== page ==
on the left discount to their disadvantage.
It is possible to continue to campaign, even compete
with Joe Biden, without diminishing his chances in November. In fact, I would
argue that a continued campaign could enhance those chances, providing it
focuses its fire on Trump. If I was Sanders, I would focus on the locales where
I had the best chance of turning non-voters or Trump voters into Democratic
Civil criticism of Biden is conducive to party unity
and heightens the contrast with the current, barbaric administration. The
contrast also tends to debunk likely Republican charges that Biden is some kind
of crypto-socialist. Moreover, the other extreme of Bernie-or-nobody reduces
the prospects for future contenders from the left for Democratic Party
nominations. You can’t expect to be welcomed to compete within the party if you
walk away after a defeat. Nobody wants to play heads-I-win/tails-you-lose.
Ironically the campaign itself may have lost sight of
this, its fundamental mission. One factor is its failure to discipline the
ranks of its most toxic supporters, which diminishes prospects in November, as
well as for the indefinite future. I happen to think that factor is highly
overblown, but it is not utterly without significance.
The other was the reported belief that Sanders could
win the nomination if he could beat the other candidates one-on-one with
pluralities of votes, what we could call a thirty percent strategy.
Both of those notions may have been magnified by the
urgency of winning this year by hook or crook, since it will be Sanders’ last
rodeo. But if we acknowledge the campaign is an ongoing movement to radically
change capitalism, not just an electoral campaign, then it should be realized
that this is not accomplished with 30 percent pluralities and a Congress full
of meh Democrats. It’s a long-term project, a marathon rather than a sprint. Politically
it requires not a thin majority, but a crushing one.
Moreover, it must be about more than Sanders. There
ought to be a new raft of leaders that are being groomed to take over. I love
AOC as much as anyone, but we need more than one or four of her, and probably
some with a decade or two of additional experience. A singular leadership lends
itself to personality cults.
I go back to the question, what do we want? If it’s
ultimately the Sanders platform, the working class is the logical vehicle. It
would be foolish to fail to appeal to all who would benefit from one’s
There has been an argument that racism has been indelibly
ingrained in white people since the dawn of America, but in one sense that is
beside the point. The nature and doings of racism are shaped by the social and
economic environment. There have been periods when class power reduced the
salience of race. In particular, the industrial union movement in the 1930s,
which included not a few profoundly racist white workers, wreaked enormous,
positive changes that benefitted the entire working class. Clearly those
benefits were not uniform across racial lines, but they left everyone better
In more recent years, the Jesse Jackson campaign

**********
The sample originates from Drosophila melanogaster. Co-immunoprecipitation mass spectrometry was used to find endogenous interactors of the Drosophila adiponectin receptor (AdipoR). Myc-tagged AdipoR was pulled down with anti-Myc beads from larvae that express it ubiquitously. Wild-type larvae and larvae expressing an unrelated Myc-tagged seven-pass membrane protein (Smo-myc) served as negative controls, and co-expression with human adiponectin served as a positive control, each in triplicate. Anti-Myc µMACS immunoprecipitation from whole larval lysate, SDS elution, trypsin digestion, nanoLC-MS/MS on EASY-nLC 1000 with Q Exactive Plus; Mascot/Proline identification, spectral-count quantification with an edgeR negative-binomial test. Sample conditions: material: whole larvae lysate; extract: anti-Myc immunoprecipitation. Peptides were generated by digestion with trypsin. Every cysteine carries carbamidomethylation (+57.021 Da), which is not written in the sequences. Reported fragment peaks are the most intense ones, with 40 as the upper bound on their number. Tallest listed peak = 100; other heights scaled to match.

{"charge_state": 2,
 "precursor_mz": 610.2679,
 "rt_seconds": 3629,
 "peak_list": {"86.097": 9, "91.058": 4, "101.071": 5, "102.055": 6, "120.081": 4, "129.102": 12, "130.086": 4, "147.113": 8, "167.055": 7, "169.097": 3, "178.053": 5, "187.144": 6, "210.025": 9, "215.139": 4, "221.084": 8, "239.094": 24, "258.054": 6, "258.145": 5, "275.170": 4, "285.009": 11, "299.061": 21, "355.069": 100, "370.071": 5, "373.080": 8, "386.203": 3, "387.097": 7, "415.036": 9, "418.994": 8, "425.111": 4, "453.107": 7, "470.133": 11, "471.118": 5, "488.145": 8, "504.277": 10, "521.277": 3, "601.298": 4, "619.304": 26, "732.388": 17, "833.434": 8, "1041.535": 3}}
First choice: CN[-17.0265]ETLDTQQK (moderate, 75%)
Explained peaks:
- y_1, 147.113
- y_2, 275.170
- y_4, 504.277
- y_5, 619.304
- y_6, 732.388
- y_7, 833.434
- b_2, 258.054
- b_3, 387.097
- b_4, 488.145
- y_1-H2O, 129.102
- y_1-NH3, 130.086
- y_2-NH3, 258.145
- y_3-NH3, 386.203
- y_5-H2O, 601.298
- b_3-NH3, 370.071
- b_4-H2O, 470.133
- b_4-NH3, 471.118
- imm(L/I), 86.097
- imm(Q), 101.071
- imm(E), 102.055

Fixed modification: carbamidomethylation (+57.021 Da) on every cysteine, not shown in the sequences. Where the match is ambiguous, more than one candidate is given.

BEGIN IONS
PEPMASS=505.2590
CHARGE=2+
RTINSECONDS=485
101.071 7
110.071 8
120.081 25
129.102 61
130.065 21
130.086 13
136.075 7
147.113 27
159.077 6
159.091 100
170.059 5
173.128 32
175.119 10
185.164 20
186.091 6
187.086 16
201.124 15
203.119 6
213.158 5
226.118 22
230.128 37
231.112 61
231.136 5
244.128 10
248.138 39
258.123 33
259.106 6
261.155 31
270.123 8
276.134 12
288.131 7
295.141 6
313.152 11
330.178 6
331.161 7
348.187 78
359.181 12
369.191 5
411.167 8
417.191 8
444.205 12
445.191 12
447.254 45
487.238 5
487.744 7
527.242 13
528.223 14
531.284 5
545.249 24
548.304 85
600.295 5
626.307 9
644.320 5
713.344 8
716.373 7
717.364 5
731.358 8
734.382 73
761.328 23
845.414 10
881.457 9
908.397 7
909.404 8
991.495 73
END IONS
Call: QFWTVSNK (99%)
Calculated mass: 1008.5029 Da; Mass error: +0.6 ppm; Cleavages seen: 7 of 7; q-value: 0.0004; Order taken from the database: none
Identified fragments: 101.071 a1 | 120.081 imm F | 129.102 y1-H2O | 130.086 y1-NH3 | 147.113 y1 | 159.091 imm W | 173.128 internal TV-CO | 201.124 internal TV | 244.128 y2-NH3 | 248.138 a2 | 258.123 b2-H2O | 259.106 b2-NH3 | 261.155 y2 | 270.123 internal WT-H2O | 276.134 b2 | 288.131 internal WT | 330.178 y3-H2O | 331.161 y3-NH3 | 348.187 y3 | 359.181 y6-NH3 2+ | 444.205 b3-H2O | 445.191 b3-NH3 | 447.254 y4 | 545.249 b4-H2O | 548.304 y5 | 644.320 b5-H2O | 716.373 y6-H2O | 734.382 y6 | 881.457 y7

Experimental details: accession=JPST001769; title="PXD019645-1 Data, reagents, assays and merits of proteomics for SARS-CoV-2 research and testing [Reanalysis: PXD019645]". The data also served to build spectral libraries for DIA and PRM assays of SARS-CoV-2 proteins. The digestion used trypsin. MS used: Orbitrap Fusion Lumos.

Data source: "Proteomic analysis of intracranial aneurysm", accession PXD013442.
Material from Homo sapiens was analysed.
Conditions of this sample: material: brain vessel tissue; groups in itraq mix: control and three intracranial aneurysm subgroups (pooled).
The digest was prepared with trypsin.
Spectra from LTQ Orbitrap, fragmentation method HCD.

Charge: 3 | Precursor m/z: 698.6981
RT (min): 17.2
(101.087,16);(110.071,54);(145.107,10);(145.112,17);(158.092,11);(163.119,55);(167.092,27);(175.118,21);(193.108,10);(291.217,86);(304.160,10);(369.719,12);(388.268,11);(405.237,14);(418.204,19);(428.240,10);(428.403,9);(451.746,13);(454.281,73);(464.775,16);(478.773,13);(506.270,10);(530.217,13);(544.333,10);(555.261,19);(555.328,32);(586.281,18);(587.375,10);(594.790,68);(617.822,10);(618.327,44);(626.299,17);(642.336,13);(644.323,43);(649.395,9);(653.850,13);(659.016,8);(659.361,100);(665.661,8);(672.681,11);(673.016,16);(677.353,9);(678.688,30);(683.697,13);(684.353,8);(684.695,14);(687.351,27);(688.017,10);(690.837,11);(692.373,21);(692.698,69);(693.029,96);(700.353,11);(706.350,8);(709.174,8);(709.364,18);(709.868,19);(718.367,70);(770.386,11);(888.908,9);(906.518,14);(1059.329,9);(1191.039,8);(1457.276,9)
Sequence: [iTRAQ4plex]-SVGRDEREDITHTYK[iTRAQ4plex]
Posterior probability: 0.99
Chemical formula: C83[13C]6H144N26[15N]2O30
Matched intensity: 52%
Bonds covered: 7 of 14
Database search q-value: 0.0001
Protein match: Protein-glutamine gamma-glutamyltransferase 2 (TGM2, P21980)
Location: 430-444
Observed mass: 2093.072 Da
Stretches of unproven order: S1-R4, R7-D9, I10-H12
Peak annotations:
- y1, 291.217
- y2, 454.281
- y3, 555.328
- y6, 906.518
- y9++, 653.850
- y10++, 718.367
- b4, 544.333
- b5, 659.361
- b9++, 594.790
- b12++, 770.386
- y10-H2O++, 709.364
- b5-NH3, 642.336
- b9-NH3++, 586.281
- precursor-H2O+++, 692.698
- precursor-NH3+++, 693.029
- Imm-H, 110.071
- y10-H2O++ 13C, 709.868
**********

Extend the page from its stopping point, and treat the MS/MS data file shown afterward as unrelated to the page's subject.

resonated with a noticeable slice of the white working class, and we also have
stories about Obama-to-Trump voters. Given the closeness of the 2016 election,
it only requires the defection of a slender margin of such Trump voters to
swing the outcome to the Democrats.
The usual alternative proposed to class politics is an
appeal to ‘the suburbs.’ This is a bit of a misnomer. Of course, there are working
class suburbs. What’s really in question is politics without much of a redistributive
edge. A ‘suburban strategy’ is just another way to evade class issues, an
evasion that is equivalent to an anti-working-class posture. There is no
neutrality in this dimension. You’re always on one side or the other.
A common attack on Sanders was his neglect of race and
gender. While he is fair game for that criticism, when the choice was between
him and Hillary Clinton or Joe Biden, any hint of a relative shortcoming on
issues of race is ridiculous. There was more grist for this mill in the case of
gender, but only in comparison to Clinton.
It remains the case that removing the Trump
Administration is a necessary condition for progress, since progress requires
survival. Another four years of Trump further erodes voting rights, especially
for youth and minorities, fills out the Federal judiciary with right-wing
ideologues, and removes all regulatory constraints on capitalist predation. In
that scenario, survival, much less opportunities for our revolution, look
All indications are that the Sanders movement, the
U.S. social-democratic movement, will keep banging away on its class program.
It has obviously gotten the message that it needs better roots in African
American communities, better turnout among youth, and more difficult work
cracking the white working class.
Coming of age in the 60s, my awakening to the
country’s racist and imperialist moorings led me to think a revolution was not
just urgent, but because it was urgent, it would also be possible in a
relatively short time. The former does not imply the latter.
Lost in the history of the New Left, a wise woman once
said something to the effect, “We had convinced ourselves we would make a
revolution. But revolutions are not made. They are rare events.” Practical possibilities
do not follow from moral imperatives.